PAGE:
Note from Julie at Willow Bird Baking: To prepare this braid in advance, complete all steps and assemble the braid but do not bake. Cover the braid on its parchment-lined baking sheet with plastic wrap and refrigerate overnight. Set out in the morning as you preheat the oven and then bake as usual.



Spiced Orange Cranberry Morning Rolls

Cranberry Orange Rolls

Over the next few weeks, I will be participating in a series of Willow Bird Baking Challenges. Challenge 1: Morning rolls filled with cinnamon or any flavor combination of our choice. My choice: spiced orange and cranberry.

As I prepared for this challenge, I watched the Chow Obsessives marmalade video. Near the end, featured marmalade maker June Taylor remarked she craved precision when she first started preparing jam. She wanted to know exact measurements, “not this go by sight and feel” nonsense. But she learned that it really did take time to learn all there was to know.

I think baking gets an unfair reputation based on this same premise. Known as the precise sibling to the happy-go-lucky cooking, people shy away from baking before they give it a fair chance. Am I suggesting we all just throw in a pinch of baking powder and a dash of baking soda in lieu of measuring out teaspoons? No. But I am  suggesting we all give baking our best effort.

Case in point, I had no idea how these rolls would turn out. Are they perfect? Not by a long shot. Do I now have knowledge I can rely on the next time I try a similar recipe? You bet.I hesitated with the dough and made small rolls instead of the more traditional, large rolls. I also noticed the jam wanted to squish out when rolling the dough. Using a thickener like King Arthur Flour’s Instant Clearjel probably would have been a wise choice.

Be sure to click on over to Willow Bird Baking to check out all of the lovely rolls created by challenge participants. It is not to late to join in the fun should you be so inclined!

Spiced Orange and Cranberry Rolls
  • For the Rolls
  • 1 package (2¼ teaspoons) active dry yeast
  • ¼ cup warm (not hot) water
  • 2 tablespoons white vinegar
  • 2 cups milk minus 2 tablespoons, at room temperature
  • ⅔ cup cold shortening (butter flavored Crisco works well)
  • 3 tablespoons granulated sugar
  • 1 teaspoon salt
  • 1 teaspoon baking soda
  • 1 teaspoon baking powder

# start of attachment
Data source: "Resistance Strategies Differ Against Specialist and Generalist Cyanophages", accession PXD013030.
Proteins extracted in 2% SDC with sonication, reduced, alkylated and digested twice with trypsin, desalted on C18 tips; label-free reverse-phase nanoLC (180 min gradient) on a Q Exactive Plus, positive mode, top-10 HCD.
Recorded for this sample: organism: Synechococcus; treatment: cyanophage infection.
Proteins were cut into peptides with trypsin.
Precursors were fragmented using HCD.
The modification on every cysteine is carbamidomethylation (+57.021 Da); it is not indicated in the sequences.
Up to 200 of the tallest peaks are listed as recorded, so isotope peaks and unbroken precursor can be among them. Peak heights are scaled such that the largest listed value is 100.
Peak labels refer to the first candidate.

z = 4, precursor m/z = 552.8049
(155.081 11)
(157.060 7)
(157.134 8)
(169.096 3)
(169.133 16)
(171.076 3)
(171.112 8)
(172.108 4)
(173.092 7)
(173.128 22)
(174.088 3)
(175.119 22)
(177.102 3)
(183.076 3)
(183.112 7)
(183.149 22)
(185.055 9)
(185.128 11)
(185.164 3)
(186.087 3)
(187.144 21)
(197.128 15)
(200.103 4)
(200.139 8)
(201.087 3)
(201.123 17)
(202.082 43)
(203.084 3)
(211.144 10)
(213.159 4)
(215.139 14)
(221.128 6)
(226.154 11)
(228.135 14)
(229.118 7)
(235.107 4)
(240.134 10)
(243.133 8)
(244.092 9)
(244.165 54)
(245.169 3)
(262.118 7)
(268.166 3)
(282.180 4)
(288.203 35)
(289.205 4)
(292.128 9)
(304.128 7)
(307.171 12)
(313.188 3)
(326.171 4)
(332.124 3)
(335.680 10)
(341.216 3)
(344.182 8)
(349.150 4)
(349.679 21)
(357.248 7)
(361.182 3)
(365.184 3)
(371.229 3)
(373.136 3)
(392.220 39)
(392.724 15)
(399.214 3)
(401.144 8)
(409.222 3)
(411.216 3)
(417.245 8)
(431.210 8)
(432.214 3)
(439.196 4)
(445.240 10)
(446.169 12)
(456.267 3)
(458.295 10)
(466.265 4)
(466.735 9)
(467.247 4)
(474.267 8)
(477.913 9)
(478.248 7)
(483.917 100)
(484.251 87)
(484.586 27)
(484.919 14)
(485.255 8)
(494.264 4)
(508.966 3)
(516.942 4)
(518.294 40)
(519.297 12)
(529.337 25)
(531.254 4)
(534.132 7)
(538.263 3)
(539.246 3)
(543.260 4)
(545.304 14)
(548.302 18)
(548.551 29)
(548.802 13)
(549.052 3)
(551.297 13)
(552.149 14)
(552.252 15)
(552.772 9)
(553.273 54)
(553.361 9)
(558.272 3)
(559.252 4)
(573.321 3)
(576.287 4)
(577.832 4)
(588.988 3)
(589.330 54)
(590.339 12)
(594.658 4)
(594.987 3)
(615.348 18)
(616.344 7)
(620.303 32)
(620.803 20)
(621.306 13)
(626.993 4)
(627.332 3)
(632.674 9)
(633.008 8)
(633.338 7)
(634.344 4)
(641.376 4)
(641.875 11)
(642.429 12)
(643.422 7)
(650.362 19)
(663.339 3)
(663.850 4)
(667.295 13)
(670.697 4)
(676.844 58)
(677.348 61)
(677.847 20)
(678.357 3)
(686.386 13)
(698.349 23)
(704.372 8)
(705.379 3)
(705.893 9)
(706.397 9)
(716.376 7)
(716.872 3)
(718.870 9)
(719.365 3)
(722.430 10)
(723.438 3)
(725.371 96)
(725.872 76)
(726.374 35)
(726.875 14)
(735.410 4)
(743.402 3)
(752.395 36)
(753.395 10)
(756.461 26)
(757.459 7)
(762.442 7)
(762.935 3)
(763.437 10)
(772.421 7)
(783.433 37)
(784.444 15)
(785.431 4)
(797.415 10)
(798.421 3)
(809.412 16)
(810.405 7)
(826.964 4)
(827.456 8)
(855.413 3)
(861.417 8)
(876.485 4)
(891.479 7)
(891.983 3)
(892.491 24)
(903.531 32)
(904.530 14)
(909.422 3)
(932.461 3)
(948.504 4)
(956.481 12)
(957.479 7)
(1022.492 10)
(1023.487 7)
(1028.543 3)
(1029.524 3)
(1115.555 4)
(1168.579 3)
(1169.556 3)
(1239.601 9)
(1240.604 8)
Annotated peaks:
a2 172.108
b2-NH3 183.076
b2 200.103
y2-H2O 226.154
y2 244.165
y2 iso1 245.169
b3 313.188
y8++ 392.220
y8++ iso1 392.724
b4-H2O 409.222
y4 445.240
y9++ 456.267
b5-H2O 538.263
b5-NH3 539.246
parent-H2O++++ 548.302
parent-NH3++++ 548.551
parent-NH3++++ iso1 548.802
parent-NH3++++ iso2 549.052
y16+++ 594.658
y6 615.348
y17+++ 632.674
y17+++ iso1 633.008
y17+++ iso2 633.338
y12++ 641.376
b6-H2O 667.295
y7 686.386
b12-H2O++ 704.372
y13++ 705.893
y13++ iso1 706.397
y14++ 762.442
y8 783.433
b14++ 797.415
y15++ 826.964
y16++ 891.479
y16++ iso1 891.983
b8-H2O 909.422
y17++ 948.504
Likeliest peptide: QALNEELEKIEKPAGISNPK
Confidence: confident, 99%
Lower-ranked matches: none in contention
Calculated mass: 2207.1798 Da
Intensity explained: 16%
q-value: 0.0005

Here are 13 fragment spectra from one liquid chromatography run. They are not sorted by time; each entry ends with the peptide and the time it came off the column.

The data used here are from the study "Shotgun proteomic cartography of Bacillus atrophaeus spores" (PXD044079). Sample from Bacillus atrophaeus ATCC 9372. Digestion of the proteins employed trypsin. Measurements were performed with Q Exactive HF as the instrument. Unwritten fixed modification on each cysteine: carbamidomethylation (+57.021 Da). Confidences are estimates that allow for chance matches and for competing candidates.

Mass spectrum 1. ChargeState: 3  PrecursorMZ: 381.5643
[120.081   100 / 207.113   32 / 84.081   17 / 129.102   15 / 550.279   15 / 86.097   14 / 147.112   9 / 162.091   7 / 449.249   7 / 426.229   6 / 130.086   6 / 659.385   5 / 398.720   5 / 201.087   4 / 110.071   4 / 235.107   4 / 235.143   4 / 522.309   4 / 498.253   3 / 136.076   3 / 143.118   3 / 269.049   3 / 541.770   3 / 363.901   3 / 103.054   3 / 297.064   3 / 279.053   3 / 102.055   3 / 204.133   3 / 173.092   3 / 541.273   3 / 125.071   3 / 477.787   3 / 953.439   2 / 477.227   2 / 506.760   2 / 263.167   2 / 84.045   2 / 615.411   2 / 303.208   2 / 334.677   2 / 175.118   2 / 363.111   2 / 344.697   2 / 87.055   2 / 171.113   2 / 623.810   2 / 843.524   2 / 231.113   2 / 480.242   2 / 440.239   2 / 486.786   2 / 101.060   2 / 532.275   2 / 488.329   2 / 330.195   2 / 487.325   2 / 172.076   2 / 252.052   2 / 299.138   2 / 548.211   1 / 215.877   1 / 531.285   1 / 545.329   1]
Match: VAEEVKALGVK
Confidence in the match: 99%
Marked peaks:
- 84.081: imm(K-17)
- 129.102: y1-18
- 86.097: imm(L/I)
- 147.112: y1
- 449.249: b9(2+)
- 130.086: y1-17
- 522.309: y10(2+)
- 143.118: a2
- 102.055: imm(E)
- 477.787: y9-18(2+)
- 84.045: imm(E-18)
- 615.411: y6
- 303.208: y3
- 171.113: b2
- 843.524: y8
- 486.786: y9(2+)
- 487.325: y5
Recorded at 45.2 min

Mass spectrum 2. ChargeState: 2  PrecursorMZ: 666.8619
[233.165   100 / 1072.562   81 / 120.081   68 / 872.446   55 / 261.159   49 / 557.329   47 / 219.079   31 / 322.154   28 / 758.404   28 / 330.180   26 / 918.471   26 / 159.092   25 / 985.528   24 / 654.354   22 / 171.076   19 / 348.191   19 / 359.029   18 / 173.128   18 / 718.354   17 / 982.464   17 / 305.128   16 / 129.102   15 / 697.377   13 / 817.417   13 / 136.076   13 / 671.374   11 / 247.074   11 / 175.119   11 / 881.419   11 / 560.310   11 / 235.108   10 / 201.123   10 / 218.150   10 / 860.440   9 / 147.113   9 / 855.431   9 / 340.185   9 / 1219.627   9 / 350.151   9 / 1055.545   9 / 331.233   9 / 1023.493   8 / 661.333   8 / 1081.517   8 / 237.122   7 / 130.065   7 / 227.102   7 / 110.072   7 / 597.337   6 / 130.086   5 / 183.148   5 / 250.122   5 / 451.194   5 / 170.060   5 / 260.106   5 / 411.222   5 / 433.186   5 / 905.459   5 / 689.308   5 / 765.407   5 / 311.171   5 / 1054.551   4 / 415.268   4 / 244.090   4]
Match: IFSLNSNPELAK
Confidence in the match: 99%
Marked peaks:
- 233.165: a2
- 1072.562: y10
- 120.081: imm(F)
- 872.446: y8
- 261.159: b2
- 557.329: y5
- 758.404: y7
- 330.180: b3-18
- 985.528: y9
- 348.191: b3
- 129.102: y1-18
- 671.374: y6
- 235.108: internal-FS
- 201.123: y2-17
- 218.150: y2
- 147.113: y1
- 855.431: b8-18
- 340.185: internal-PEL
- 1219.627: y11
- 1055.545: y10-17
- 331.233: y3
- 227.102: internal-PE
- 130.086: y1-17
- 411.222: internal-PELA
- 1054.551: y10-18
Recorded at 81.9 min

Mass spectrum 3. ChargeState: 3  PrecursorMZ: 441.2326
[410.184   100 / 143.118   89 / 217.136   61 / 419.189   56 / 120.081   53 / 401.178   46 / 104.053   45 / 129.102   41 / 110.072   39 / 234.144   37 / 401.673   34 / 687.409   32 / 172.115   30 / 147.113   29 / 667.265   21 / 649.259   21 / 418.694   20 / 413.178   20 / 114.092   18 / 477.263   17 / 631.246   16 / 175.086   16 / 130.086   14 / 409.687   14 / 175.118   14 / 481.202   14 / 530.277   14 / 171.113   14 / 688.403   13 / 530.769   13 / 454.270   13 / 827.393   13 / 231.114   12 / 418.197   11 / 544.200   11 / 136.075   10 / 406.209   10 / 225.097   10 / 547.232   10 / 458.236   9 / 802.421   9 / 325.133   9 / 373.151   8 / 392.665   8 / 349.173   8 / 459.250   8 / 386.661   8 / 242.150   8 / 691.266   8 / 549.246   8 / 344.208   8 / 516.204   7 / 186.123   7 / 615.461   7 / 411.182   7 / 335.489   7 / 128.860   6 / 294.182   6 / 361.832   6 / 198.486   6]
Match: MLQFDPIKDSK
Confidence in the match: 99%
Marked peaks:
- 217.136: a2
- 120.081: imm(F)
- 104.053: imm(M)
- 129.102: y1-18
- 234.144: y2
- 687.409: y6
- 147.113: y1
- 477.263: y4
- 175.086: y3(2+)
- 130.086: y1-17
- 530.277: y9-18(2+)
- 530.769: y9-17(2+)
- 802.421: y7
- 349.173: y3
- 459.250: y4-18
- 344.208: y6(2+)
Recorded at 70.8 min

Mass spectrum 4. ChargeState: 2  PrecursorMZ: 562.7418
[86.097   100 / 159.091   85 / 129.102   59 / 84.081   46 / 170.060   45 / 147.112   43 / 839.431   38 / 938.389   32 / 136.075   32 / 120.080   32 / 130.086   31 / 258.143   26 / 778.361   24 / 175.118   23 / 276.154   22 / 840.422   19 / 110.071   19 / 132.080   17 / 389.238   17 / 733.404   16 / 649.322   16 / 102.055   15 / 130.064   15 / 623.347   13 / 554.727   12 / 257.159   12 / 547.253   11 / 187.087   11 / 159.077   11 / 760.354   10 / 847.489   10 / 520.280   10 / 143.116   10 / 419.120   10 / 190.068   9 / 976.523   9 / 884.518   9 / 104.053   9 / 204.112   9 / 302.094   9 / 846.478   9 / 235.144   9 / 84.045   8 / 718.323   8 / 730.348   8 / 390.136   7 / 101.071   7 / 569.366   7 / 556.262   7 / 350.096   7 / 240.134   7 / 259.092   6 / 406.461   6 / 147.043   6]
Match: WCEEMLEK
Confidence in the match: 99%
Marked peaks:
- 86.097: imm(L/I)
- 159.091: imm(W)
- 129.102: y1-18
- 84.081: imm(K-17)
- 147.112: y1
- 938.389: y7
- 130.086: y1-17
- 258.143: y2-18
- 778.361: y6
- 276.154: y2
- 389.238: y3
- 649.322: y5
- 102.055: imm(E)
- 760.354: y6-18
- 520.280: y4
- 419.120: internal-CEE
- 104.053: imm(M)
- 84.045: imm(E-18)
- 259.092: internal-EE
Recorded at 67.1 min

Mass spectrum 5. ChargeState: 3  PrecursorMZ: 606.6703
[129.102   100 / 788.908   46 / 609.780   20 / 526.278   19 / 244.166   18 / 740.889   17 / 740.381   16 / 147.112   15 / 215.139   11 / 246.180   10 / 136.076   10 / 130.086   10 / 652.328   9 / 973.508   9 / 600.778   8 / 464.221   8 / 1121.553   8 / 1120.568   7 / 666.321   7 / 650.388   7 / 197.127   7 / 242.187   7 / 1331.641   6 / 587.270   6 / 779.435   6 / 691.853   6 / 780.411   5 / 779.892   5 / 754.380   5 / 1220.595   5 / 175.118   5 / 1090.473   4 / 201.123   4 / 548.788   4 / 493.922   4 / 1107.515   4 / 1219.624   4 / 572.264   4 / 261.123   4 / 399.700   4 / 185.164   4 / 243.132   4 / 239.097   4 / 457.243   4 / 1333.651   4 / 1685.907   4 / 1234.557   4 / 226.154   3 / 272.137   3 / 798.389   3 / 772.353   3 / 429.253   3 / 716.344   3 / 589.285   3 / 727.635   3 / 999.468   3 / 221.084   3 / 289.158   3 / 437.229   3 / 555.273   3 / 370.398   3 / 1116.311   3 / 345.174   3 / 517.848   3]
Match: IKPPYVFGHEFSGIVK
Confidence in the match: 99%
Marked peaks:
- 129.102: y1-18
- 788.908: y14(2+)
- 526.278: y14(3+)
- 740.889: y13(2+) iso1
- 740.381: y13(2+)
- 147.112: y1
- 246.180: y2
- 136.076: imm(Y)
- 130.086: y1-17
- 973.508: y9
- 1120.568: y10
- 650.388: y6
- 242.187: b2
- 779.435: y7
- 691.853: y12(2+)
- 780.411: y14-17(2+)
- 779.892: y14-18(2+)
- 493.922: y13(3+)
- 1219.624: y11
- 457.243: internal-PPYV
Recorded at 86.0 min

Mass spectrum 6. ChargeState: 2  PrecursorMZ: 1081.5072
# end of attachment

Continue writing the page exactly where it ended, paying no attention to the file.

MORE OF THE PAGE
• 5 cups flour
  • 2 tablespoons butter, melted, for after baking
  • For the Filling
  • 2 cups high-quality orange jam or marmalade
  • 1½ cup (3 sticks) butter, melted
  • ½ cup granulated sugar
  • 1 teaspoon cardamom
  • ¾ cup dried cranberries, chopped
  • For the Glaze
  • 1¼ cups confectioners’ sugar
  • 1 teaspoon orange extract
  • 2-3 tablespoons milk to thin the glaze to a drizzling consistency
  1. Mix the warm water and yeast in a medium bowl and let the yeast foam for about 10 minutes.
  2. Put 2 tablespoons white vinegar in a measuring cup and then add milk up to the 2 cup line. Set aside.
  3. In a separate large bowl (or the bowl of a mixer fitted with a dough hook), whisk together the flour, sugar, salt, baking soda, and baking powder.
  4. Cut the shortening into the mixture using a pair of forks or a pastry cutter until the shortening looks like small peas.
  5. Stir the yeast mixture and the milk mixture into the dry ingredients.
  6. Mix well, but knead the dough for only a few turns to fully incorporate.
  7. Transfer the dough to a bowl lightly sprayed with non-stick cooking spray, cover tightly with plastic wrap, and store in the refrigerator overnight.
  8. The next morning, turn the chilled dough out onto a lightly floured surface and roll it into a large rectangle about ⅛-inch thick. Cutting the dough in half to work with just half at one time makes this step much more manageable.
  9. Stir together the orange jam, melted butter, sugar and cardamom.
  10. Spread this mixture over the top of the dough. (If you halved the dough, remember to reserve half of this mixture for the second batch.)
  11. Sprinkle the chopped cranberries over the top of the the filling mixture.
  12. Lightly spray two 9 x 13-inch baking dishes with cooking spray.
  13. Gently roll the dough into a spiral and cut it into rolls, placing them close together in the prepared baking dishes. (This is where you may wish to wrap and freeze - see Notes).
  14. Cover the rolls you wish to bake with a piece of plastic wrap or clean dish cloth and allow them to rise in a warm spot until nearly doubled, about 1½ – 2 hours.
  15. Near the end of the rise, preheat the oven to 400 degrees F.
  16. Bake the rolls for about 15-20 minutes or until browned on top.
  17. Brush with 2 tablespoons melted butter and return to the oven for 1 additional minute.
  18. Whisk together the glaze ingredients (adding milk to get it to drizzling consistency) and drizzle the glaze over the warm rolls. If you want the glaze to harden rather than sink in, allow the rolls to cool nearly to warm temperature.
Note from Julie at WillowBird: I don’t recommend halving yeast recipes; instead, if you don’t want 24 rolls at once, consider freezing some for later. To freeze some of the unbaked rolls, just wrap them well before the second rise and freeze them. Once frozen, pop them out of the pan all together and store in the freezer, wrapped in plastic wrap and in a zip top bag or wrapped in foil. When you want to bake them, stick them back in a greased pan, thaw them in the fridge overnight, proof for the instructed amount of time, and bake like usual.